Celebrating the new home of Platinum Motors


I was delighted to officially open the new and improved headquarters of Honda Barbados and Platinum Motors in Fontabelle. Our grand opening marked the start of all of operations from this location, and I’m extremely proud to have been able to see the vision of a significantly expanded home for Platinum Motors become a reality.

Thank you to all who came out and joined us at the event, especially Ms. Vicki Poponi, Vice President Export Sales Department at American Honda, the Ambassador of Japan, His Excellency Teruhiko Shinada, the Minister of Industry, International Business, Commerce and Small Business, the Honourable Mr. Donville Inniss, as well as Honda representatives Mr. Tim Hendershot, Sales Manager Export Sales Division, and Ms. Sanae Nuimura, Japan Coordinator and Assistant to the President of Honda Motor Company.

Peter Harris In Coversation With Japanese Ambassador, His Excellency Teruhiko Shinada.

A big thank you also goes to our Platinum Motors staff who were extremely patient during the relocation. Special mention also to FirstCaribbean International Bank for making our move possible with their financial support, as well as Town and Country Planning for a seamless approvals process.

This move has meant we now have a larger showroom and adjoining parts division, new collision and repair centre, a larger mechanical workshop, improved customer access, and a new set of executive offices. Not only that, I’m also pleased to announce Platinum Motors is now selling a range of Honda motorcycles and soon will adding Honda power products and outboard engines to our list.

I am confident these upgrades to our facilities and product selection, alongside recent improvements to our human resources capacity, will firmly maintain Honda’s reputation as the most affordable mid to luxury range vehicle in Barbados.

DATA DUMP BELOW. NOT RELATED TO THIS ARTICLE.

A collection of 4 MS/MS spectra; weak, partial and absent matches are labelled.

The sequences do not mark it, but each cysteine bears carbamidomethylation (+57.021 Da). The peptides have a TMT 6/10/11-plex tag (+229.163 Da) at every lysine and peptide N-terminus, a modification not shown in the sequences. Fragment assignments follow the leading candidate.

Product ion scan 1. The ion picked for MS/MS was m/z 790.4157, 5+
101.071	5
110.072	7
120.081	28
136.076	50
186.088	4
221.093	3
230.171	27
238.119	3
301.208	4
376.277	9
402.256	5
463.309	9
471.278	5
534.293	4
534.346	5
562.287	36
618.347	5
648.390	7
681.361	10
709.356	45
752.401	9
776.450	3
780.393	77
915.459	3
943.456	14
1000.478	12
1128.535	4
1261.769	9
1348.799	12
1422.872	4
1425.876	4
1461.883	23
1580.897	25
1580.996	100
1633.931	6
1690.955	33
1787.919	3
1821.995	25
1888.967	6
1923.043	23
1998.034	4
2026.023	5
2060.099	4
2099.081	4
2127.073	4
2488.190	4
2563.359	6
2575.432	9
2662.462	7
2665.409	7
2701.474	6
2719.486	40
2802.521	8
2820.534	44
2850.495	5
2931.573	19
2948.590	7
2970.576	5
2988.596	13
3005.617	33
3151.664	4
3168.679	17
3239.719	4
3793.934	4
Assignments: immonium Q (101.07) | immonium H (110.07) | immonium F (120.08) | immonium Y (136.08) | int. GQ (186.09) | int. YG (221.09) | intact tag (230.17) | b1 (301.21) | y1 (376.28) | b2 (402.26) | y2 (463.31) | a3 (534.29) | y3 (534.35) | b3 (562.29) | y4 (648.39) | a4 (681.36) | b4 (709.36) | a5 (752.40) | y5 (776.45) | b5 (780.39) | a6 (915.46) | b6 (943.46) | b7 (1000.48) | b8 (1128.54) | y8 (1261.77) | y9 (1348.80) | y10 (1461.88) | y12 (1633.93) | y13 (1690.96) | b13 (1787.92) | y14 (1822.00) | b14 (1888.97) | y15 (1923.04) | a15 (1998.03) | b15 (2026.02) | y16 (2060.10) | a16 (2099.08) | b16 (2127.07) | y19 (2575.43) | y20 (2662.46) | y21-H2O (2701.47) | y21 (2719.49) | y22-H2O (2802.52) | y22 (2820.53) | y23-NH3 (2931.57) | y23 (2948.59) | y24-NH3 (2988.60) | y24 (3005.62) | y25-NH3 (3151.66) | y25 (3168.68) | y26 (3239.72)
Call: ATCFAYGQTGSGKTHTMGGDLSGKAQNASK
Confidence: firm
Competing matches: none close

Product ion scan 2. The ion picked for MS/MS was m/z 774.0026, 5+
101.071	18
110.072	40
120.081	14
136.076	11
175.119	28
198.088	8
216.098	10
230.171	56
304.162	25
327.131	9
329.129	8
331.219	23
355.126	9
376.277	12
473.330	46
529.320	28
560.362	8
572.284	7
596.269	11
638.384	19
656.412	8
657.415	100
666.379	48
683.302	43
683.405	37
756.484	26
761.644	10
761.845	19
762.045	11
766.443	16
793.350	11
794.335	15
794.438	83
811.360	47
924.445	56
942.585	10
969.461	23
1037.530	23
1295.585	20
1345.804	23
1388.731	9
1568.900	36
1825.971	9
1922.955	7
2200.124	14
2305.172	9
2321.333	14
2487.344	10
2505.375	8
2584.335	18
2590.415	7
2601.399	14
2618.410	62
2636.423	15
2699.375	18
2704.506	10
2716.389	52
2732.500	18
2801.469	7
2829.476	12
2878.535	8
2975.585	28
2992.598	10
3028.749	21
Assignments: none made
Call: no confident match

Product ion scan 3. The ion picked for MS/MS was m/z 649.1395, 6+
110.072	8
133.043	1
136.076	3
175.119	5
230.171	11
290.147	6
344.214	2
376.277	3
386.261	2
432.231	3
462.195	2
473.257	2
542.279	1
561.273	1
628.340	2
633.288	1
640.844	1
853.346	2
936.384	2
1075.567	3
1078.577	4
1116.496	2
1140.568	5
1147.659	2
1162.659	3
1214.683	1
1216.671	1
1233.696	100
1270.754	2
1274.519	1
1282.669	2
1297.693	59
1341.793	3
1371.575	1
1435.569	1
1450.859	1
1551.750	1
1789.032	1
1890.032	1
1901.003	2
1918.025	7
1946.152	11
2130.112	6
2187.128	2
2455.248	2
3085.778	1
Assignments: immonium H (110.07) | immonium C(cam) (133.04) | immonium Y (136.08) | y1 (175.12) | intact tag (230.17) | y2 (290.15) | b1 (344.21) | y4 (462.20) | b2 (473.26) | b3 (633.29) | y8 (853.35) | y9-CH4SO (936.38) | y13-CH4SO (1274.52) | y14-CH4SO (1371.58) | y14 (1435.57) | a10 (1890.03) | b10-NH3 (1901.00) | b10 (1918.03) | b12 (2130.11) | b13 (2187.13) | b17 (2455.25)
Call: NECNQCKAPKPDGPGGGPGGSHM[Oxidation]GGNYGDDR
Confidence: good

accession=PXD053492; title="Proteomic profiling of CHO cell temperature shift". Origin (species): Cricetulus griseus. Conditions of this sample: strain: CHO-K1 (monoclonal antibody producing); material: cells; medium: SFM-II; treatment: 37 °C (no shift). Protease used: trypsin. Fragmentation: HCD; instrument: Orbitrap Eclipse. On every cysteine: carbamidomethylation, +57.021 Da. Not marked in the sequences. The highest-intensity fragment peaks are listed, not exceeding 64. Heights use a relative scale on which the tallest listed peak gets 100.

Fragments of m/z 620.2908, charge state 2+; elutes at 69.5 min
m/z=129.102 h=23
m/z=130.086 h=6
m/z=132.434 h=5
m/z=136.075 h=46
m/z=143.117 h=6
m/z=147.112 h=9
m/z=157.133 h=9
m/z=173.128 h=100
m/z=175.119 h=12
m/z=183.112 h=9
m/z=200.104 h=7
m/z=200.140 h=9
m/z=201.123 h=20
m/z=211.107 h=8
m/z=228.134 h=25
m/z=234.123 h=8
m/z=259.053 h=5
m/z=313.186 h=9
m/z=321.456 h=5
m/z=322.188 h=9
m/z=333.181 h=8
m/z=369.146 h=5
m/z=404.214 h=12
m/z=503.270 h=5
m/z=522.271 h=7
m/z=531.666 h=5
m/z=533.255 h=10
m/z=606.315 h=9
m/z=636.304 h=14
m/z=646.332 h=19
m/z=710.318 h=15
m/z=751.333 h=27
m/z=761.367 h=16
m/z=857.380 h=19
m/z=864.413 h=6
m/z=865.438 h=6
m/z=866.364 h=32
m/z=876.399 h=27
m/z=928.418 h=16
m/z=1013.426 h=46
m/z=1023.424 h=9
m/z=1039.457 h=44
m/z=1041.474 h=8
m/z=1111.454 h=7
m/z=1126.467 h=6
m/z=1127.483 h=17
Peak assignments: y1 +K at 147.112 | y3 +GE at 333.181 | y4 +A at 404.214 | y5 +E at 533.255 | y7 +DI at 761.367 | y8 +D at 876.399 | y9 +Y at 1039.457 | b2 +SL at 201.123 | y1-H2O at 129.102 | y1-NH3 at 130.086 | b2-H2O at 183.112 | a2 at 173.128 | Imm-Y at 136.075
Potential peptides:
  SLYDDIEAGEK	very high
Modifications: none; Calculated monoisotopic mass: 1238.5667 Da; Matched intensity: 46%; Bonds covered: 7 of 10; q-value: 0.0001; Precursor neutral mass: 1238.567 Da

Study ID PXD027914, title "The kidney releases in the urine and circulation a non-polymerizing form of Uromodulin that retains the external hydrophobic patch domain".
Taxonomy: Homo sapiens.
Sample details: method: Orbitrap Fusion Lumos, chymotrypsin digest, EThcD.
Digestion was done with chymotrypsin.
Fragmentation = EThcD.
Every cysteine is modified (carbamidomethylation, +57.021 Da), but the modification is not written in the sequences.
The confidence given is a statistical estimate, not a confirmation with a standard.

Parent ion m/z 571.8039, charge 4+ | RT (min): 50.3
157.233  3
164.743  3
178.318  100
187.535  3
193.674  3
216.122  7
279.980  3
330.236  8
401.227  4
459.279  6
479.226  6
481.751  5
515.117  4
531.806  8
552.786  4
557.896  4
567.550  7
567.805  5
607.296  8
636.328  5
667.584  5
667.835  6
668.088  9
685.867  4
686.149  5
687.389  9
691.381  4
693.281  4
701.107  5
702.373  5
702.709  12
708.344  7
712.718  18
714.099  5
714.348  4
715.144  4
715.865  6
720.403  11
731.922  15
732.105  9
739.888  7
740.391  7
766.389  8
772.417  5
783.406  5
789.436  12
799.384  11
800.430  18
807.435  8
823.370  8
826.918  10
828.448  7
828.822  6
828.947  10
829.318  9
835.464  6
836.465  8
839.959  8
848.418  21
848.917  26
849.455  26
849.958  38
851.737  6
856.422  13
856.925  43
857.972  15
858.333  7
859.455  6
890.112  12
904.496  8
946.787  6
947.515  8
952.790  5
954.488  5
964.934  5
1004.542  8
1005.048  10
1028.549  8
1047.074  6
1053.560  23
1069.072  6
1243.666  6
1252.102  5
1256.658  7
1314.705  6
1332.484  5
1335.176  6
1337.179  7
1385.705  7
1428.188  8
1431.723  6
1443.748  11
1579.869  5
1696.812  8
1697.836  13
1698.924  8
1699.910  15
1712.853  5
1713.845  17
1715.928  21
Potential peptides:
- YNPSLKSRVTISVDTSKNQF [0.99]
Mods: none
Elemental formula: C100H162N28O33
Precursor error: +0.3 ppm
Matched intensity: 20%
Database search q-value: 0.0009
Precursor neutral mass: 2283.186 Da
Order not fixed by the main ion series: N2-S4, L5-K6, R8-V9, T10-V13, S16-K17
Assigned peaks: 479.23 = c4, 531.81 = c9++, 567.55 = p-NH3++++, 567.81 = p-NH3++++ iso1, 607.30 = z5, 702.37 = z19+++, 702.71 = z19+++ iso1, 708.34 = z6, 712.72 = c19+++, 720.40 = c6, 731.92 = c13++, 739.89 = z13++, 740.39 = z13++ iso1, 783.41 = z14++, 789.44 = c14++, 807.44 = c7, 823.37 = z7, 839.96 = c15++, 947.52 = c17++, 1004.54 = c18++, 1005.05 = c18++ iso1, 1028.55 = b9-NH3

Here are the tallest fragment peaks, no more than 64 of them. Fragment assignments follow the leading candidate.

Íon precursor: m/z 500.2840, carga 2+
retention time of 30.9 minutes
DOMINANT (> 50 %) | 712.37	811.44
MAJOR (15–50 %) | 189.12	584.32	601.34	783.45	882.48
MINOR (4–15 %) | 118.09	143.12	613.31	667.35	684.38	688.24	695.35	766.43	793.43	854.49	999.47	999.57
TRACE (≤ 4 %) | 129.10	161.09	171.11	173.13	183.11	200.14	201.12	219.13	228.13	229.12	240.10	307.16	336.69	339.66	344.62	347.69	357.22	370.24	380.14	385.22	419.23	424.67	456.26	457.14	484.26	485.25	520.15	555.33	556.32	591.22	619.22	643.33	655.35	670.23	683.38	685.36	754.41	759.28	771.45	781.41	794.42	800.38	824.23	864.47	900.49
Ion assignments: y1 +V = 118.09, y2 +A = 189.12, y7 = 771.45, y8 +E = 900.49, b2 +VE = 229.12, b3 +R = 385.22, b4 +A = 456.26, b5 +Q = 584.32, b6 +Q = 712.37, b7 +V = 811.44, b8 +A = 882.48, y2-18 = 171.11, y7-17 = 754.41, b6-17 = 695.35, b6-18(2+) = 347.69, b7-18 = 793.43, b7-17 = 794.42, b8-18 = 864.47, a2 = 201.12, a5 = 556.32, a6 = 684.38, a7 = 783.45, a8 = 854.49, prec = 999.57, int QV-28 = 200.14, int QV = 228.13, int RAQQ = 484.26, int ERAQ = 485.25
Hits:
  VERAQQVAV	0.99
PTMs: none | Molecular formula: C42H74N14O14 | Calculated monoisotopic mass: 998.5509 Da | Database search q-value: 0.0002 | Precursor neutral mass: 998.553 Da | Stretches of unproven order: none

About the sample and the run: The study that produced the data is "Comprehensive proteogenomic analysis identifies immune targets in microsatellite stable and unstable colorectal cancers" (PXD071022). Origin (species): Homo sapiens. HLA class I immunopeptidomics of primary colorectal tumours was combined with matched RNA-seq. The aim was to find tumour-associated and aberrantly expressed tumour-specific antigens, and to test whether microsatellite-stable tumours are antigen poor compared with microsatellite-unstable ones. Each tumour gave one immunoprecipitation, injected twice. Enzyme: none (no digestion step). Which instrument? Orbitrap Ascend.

I am committed to growing the Honda brand in Barbados to new heights and I welcome your feedback on how we can best service our valued customers in the years to come.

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Happy Independence Day Barbados

There is an exhilarating feeling around Barbados as a result of the approaching 50th anniversary of Independence. We can all be justly proud of how far the country has come in what is considered now a relatively short time.

Through CGI Insurance I was able to contribute to the CBC television’s guardians of our heritage flag raising project and felt a renewed sense of pride, similar to what I felt representing the country in hockey. It is indeed an honor and quite nostalgic to defend or support the country in this way.

Reaching 50 calls for a time of reflection. Dorie Clarke in Harvard Business Review gives some personal tips on how a person can reinvent themselves after 50, but how does a country do this? After reflecting on the past, what plans do we put in place to ensure our future?

My one piece of advice would be to work on the ease at which business is done on the island. We need to see business for what it truly is, the engine that runs the country. The government cannot employ the entire workforce. More importantly, it has to collect taxes to run its own affairs. If we do not create an environment for businesses to thrive, and be competitive, then we are essentially killing off our country for future generations. When jobs leave so do people.